From that time forward, I was on a search — a search for God, a search for the sacred in life. I deeply believed in God. He was evident to me in all of the beauty of the created world. I had no doubts about His existence and omniscience but didn’t know how to follow Him in the day to day. My time in the Catholic Church had left me bereft of any tools for getting nearer to God and I wanted those tools. I started attending other Christian churches, but they held less depth for me than the Catholic Church I’d left. Shortly after my divorce I returned to college to complete my education and was very influenced by the prevalent thought in academia of the time, that Western Culture and its Christianity were to blame for the ills of the world. This belief dovetailed with my discouragement in the Catholic Church as well as a sense of being ‘uninvited’ by the church. At this time, I felt not only divorced from my marriage partner, the one person and place where the greatest safety and intimacy should have existed, but also felt ostracized by the faith community, another place where safety and acceptance should have been the norm. This experience created fertile ground for the self-empowerment and personal growth gospels of the New Age Movement to take hold. Once I exhausted western religions, I went east. I read everything I could get my hands on, from the Egyptian Book of the Dead to the I-Ching, Zoroastrianism, Gnosticisim, Shirley Maclain’s Guide to Inner Transformation, the Bhagavad Gita, and the plight of the Dalai Lama and Buddhism, to name a few. I believed that if I could travel to Tibet and become a Buddhist monk, then I could experience God. As you might guess, that didn’t happen, and my search for God became more disheartening as I aged. With my years spent in the New Age culture, I became more militantly opposed to Christianity and most things organized or institutionalized. I believed that I, and nothing else, was the ultimate determination of my own peace and happiness. Unknown to me at the time, I was becoming indoctrinated into many occult practices. In retrospect, I realize how protected I was at that time by my baptism and all of the sacraments I’d been so graced to receive. And of course, I was protected as well by the Lord’s great mercy!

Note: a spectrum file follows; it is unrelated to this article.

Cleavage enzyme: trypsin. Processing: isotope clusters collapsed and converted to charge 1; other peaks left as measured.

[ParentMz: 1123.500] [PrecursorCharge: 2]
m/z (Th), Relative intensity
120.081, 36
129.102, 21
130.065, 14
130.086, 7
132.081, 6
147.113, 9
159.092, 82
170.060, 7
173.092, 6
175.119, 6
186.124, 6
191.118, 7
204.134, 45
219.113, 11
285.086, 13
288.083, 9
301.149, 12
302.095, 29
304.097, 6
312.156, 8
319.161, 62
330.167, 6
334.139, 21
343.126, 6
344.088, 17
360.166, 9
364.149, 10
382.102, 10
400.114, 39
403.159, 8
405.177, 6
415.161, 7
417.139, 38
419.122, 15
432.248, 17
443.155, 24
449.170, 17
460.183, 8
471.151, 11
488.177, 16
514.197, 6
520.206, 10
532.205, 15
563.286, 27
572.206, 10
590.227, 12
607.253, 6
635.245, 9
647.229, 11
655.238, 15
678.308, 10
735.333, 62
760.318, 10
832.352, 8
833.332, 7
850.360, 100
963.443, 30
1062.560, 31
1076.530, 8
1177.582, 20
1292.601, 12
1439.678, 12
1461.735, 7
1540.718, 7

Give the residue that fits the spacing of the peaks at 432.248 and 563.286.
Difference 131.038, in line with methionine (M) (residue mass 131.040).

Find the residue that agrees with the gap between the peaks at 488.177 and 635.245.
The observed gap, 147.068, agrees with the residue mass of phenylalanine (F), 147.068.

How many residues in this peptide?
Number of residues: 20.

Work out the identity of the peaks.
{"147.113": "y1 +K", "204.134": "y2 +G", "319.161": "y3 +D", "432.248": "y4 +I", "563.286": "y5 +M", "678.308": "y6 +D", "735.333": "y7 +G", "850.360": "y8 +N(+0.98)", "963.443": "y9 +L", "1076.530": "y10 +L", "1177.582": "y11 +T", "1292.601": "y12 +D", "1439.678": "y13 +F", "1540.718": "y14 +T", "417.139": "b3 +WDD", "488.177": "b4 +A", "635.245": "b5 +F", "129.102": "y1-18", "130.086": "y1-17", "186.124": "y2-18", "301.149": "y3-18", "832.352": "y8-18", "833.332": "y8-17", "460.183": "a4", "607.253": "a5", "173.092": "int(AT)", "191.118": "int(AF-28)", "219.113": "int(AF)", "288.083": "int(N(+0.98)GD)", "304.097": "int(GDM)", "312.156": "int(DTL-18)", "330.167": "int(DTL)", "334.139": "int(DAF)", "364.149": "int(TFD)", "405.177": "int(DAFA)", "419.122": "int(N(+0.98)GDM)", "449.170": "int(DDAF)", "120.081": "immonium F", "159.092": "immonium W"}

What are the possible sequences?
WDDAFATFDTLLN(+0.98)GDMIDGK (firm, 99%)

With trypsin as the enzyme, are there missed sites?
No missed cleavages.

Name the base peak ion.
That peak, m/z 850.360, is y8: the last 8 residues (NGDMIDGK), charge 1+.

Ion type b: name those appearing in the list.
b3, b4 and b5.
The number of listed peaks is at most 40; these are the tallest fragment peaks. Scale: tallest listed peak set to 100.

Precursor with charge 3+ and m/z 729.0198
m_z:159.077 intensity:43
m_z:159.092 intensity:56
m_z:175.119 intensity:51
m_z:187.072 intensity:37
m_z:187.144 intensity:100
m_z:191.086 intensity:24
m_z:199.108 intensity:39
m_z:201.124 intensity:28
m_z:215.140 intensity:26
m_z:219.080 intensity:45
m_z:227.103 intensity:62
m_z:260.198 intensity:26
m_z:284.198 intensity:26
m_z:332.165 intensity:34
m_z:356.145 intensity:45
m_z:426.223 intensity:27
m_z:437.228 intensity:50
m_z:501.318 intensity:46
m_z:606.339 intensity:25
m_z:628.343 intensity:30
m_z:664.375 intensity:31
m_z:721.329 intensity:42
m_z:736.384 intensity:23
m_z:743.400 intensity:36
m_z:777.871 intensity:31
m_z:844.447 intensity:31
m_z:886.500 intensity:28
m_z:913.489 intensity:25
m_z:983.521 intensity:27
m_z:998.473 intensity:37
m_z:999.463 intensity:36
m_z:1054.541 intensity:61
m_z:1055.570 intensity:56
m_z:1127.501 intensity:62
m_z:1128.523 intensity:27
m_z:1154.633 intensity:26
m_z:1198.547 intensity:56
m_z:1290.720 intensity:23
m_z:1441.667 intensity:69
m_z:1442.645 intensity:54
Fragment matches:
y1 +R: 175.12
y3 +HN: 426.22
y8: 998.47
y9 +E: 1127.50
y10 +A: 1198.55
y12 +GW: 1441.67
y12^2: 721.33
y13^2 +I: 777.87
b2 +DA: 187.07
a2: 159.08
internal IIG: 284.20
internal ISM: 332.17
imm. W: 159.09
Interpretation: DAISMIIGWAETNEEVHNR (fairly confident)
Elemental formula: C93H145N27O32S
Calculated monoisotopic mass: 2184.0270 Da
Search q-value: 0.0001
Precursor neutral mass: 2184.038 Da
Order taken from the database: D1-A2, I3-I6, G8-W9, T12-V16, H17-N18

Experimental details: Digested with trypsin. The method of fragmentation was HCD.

After years of searching, I determined that the best I could do was Theosophy, a new age synthesis of all that is considered good from many religious beliefs. This didn’t satisfy me at any deep level and I plowed through self-empowerment books at a voracious rate. My God hole was getting larger not smaller, in spite of all of my efforts to fill it.